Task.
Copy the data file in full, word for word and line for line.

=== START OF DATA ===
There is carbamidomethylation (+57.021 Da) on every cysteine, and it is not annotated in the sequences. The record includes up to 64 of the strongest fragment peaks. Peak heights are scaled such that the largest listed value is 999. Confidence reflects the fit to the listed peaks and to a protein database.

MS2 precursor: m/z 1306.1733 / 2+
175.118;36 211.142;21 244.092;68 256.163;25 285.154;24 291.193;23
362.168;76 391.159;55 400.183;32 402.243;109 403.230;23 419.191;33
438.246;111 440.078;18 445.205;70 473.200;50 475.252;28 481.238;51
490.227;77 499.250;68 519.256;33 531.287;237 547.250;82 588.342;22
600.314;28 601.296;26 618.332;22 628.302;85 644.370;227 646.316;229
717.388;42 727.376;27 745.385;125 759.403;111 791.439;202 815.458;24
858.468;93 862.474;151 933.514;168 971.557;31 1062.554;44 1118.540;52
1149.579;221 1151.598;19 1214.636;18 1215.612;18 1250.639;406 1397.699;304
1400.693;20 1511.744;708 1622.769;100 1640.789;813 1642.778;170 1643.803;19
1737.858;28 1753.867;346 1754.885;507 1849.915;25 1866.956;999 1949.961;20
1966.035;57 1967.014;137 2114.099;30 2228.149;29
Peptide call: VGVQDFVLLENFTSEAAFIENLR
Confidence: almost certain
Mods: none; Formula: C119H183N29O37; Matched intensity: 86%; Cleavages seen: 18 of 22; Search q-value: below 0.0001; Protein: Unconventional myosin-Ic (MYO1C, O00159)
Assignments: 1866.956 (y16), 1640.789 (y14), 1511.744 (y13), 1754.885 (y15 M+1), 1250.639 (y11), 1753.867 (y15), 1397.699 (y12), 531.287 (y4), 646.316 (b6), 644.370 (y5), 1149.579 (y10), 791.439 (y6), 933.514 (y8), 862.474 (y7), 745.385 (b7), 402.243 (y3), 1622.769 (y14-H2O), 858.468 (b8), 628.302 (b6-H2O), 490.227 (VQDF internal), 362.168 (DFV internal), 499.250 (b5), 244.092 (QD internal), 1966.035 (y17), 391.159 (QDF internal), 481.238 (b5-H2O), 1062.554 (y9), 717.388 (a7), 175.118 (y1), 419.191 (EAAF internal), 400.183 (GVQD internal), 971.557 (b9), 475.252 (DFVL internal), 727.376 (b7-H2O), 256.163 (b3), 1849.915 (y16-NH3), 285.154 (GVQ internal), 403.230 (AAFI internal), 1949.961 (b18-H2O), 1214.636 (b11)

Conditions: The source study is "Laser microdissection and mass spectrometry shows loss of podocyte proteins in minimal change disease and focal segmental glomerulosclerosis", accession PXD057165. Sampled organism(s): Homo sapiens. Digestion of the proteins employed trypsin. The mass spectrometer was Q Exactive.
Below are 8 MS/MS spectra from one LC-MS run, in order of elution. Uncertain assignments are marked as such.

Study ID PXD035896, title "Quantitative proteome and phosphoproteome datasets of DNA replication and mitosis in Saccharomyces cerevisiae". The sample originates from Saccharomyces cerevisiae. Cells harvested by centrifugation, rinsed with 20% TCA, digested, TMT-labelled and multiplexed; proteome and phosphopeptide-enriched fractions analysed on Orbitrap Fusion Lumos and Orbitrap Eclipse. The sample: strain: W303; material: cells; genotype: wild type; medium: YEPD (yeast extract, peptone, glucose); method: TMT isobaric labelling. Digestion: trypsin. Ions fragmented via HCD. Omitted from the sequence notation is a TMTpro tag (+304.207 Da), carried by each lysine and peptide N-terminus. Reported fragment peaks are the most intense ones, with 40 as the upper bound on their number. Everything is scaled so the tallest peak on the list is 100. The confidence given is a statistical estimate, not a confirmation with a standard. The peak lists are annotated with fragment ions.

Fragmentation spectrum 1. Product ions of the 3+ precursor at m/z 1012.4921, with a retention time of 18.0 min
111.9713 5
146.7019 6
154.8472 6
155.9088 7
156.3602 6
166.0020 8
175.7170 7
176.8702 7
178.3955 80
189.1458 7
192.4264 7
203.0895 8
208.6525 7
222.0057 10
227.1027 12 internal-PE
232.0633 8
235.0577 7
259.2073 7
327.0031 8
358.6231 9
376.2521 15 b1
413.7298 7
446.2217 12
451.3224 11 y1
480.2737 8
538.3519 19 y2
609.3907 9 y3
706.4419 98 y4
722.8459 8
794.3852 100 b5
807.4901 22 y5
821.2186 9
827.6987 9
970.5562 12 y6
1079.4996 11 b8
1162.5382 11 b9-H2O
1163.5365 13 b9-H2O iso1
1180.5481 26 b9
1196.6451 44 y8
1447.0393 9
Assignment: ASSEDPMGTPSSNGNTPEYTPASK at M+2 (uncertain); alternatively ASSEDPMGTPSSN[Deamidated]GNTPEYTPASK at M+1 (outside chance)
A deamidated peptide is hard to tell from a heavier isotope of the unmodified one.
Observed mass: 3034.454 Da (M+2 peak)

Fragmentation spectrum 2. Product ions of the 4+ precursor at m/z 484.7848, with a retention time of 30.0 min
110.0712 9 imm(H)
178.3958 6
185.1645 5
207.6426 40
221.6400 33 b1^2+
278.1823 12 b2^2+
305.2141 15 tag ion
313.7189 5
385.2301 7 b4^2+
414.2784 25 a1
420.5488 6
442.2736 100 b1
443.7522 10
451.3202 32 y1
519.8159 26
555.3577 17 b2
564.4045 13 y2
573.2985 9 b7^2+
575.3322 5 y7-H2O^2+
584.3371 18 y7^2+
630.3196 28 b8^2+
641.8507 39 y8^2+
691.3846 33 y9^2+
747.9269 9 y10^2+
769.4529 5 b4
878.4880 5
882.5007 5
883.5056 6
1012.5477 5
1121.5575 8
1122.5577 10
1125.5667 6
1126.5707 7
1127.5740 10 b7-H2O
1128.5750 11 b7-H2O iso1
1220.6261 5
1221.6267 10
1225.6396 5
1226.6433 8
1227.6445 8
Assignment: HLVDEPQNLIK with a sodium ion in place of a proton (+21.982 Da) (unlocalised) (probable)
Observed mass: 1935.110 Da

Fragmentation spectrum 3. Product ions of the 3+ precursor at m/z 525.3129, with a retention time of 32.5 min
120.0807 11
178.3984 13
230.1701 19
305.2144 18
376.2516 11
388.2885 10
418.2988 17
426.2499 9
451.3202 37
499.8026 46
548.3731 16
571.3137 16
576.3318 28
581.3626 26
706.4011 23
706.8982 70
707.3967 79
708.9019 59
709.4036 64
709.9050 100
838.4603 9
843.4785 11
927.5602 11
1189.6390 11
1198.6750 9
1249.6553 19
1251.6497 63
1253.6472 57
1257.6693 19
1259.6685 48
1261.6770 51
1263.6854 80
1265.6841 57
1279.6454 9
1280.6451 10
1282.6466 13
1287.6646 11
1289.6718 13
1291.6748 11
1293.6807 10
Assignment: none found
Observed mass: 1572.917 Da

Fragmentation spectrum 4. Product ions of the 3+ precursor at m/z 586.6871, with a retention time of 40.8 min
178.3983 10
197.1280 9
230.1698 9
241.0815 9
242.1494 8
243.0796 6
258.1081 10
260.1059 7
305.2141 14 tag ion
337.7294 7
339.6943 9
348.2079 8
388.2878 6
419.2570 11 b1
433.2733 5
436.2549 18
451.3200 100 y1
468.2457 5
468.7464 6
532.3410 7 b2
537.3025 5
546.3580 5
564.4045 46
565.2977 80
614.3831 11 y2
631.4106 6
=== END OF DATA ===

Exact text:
There is carbamidomethylation (+57.021 Da) on every cysteine, and it is not annotated in the sequences. The record includes up to 64 of the strongest fragment peaks. Peak heights are scaled such that the largest listed value is 999. Confidence reflects the fit to the listed peaks and to a protein database.

MS2 precursor: m/z 1306.1733 / 2+
175.118;36 211.142;21 244.092;68 256.163;25 285.154;24 291.193;23
362.168;76 391.159;55 400.183;32 402.243;109 403.230;23 419.191;33
438.246;111 440.078;18 445.205;70 473.200;50 475.252;28 481.238;51
490.227;77 499.250;68 519.256;33 531.287;237 547.250;82 588.342;22
600.314;28 601.296;26 618.332;22 628.302;85 644.370;227 646.316;229
717.388;42 727.376;27 745.385;125 759.403;111 791.439;202 815.458;24
858.468;93 862.474;151 933.514;168 971.557;31 1062.554;44 1118.540;52
1149.579;221 1151.598;19 1214.636;18 1215.612;18 1250.639;406 1397.699;304
1400.693;20 1511.744;708 1622.769;100 1640.789;813 1642.778;170 1643.803;19
1737.858;28 1753.867;346 1754.885;507 1849.915;25 1866.956;999 1949.961;20
1966.035;57 1967.014;137 2114.099;30 2228.149;29
Peptide call: VGVQDFVLLENFTSEAAFIENLR
Confidence: almost certain
Mods: none; Formula: C119H183N29O37; Matched intensity: 86%; Cleavages seen: 18 of 22; Search q-value: below 0.0001; Protein: Unconventional myosin-Ic (MYO1C, O00159)
Assignments: 1866.956 (y16), 1640.789 (y14), 1511.744 (y13), 1754.885 (y15 M+1), 1250.639 (y11), 1753.867 (y15), 1397.699 (y12), 531.287 (y4), 646.316 (b6), 644.370 (y5), 1149.579 (y10), 791.439 (y6), 933.514 (y8), 862.474 (y7), 745.385 (b7), 402.243 (y3), 1622.769 (y14-H2O), 858.468 (b8), 628.302 (b6-H2O), 490.227 (VQDF internal), 362.168 (DFV internal), 499.250 (b5), 244.092 (QD internal), 1966.035 (y17), 391.159 (QDF internal), 481.238 (b5-H2O), 1062.554 (y9), 717.388 (a7), 175.118 (y1), 419.191 (EAAF internal), 400.183 (GVQD internal), 971.557 (b9), 475.252 (DFVL internal), 727.376 (b7-H2O), 256.163 (b3), 1849.915 (y16-NH3), 285.154 (GVQ internal), 403.230 (AAFI internal), 1949.961 (b18-H2O), 1214.636 (b11)

Conditions: The source study is "Laser microdissection and mass spectrometry shows loss of podocyte proteins in minimal change disease and focal segmental glomerulosclerosis", accession PXD057165. Sampled organism(s): Homo sapiens. Digestion of the proteins employed trypsin. The mass spectrometer was Q Exactive.
Below are 8 MS/MS spectra from one LC-MS run, in order of elution. Uncertain assignments are marked as such.

Study ID PXD035896, title "Quantitative proteome and phosphoproteome datasets of DNA replication and mitosis in Saccharomyces cerevisiae". The sample originates from Saccharomyces cerevisiae. Cells harvested by centrifugation, rinsed with 20% TCA, digested, TMT-labelled and multiplexed; proteome and phosphopeptide-enriched fractions analysed on Orbitrap Fusion Lumos and Orbitrap Eclipse. The sample: strain: W303; material: cells; genotype: wild type; medium: YEPD (yeast extract, peptone, glucose); method: TMT isobaric labelling. Digestion: trypsin. Ions fragmented via HCD. Omitted from the sequence notation is a TMTpro tag (+304.207 Da), carried by each lysine and peptide N-terminus. Reported fragment peaks are the most intense ones, with 40 as the upper bound on their number. Everything is scaled so the tallest peak on the list is 100. The confidence given is a statistical estimate, not a confirmation with a standard. The peak lists are annotated with fragment ions.

Fragmentation spectrum 1. Product ions of the 3+ precursor at m/z 1012.4921, with a retention time of 18.0 min
111.9713 5
146.7019 6
154.8472 6
155.9088 7
156.3602 6
166.0020 8
175.7170 7
176.8702 7
178.3955 80
189.1458 7
192.4264 7
203.0895 8
208.6525 7
222.0057 10
227.1027 12 internal-PE
232.0633 8
235.0577 7
259.2073 7
327.0031 8
358.6231 9
376.2521 15 b1
413.7298 7
446.2217 12
451.3224 11 y1
480.2737 8
538.3519 19 y2
609.3907 9 y3
706.4419 98 y4
722.8459 8
794.3852 100 b5
807.4901 22 y5
821.2186 9
827.6987 9
970.5562 12 y6
1079.4996 11 b8
1162.5382 11 b9-H2O
1163.5365 13 b9-H2O iso1
1180.5481 26 b9
1196.6451 44 y8
1447.0393 9
Assignment: ASSEDPMGTPSSNGNTPEYTPASK at M+2 (uncertain); alternatively ASSEDPMGTPSSN[Deamidated]GNTPEYTPASK at M+1 (outside chance)
A deamidated peptide is hard to tell from a heavier isotope of the unmodified one.
Observed mass: 3034.454 Da (M+2 peak)

Fragmentation spectrum 2. Product ions of the 4+ precursor at m/z 484.7848, with a retention time of 30.0 min
110.0712 9 imm(H)
178.3958 6
185.1645 5
207.6426 40
221.6400 33 b1^2+
278.1823 12 b2^2+
305.2141 15 tag ion
313.7189 5
385.2301 7 b4^2+
414.2784 25 a1
420.5488 6
442.2736 100 b1
443.7522 10
451.3202 32 y1
519.8159 26
555.3577 17 b2
564.4045 13 y2
573.2985 9 b7^2+
575.3322 5 y7-H2O^2+
584.3371 18 y7^2+
630.3196 28 b8^2+
641.8507 39 y8^2+
691.3846 33 y9^2+
747.9269 9 y10^2+
769.4529 5 b4
878.4880 5
882.5007 5
883.5056 6
1012.5477 5
1121.5575 8
1122.5577 10
1125.5667 6
1126.5707 7
1127.5740 10 b7-H2O
1128.5750 11 b7-H2O iso1
1220.6261 5
1221.6267 10
1225.6396 5
1226.6433 8
1227.6445 8
Assignment: HLVDEPQNLIK with a sodium ion in place of a proton (+21.982 Da) (unlocalised) (probable)
Observed mass: 1935.110 Da

Fragmentation spectrum 3. Product ions of the 3+ precursor at m/z 525.3129, with a retention time of 32.5 min
120.0807 11
178.3984 13
230.1701 19
305.2144 18
376.2516 11
388.2885 10
418.2988 17
426.2499 9
451.3202 37
499.8026 46
548.3731 16
571.3137 16
576.3318 28
581.3626 26
706.4011 23
706.8982 70
707.3967 79
708.9019 59
709.4036 64
709.9050 100
838.4603 9
843.4785 11
927.5602 11
1189.6390 11
1198.6750 9
1249.6553 19
1251.6497 63
1253.6472 57
1257.6693 19
1259.6685 48
1261.6770 51
1263.6854 80
1265.6841 57
1279.6454 9
1280.6451 10
1282.6466 13
1287.6646 11
1289.6718 13
1291.6748 11
1293.6807 10
Assignment: none found
Observed mass: 1572.917 Da

Fragmentation spectrum 4. Product ions of the 3+ precursor at m/z 586.6871, with a retention time of 40.8 min
178.3983 10
197.1280 9
230.1698 9
241.0815 9
242.1494 8
243.0796 6
258.1081 10
260.1059 7
305.2141 14 tag ion
337.7294 7
339.6943 9
348.2079 8
388.2878 6
419.2570 11 b1
433.2733 5
436.2549 18
451.3200 100 y1
468.2457 5
468.7464 6
532.3410 7 b2
537.3025 5
546.3580 5
564.4045 46
565.2977 80
614.3831 11 y2
631.4106 6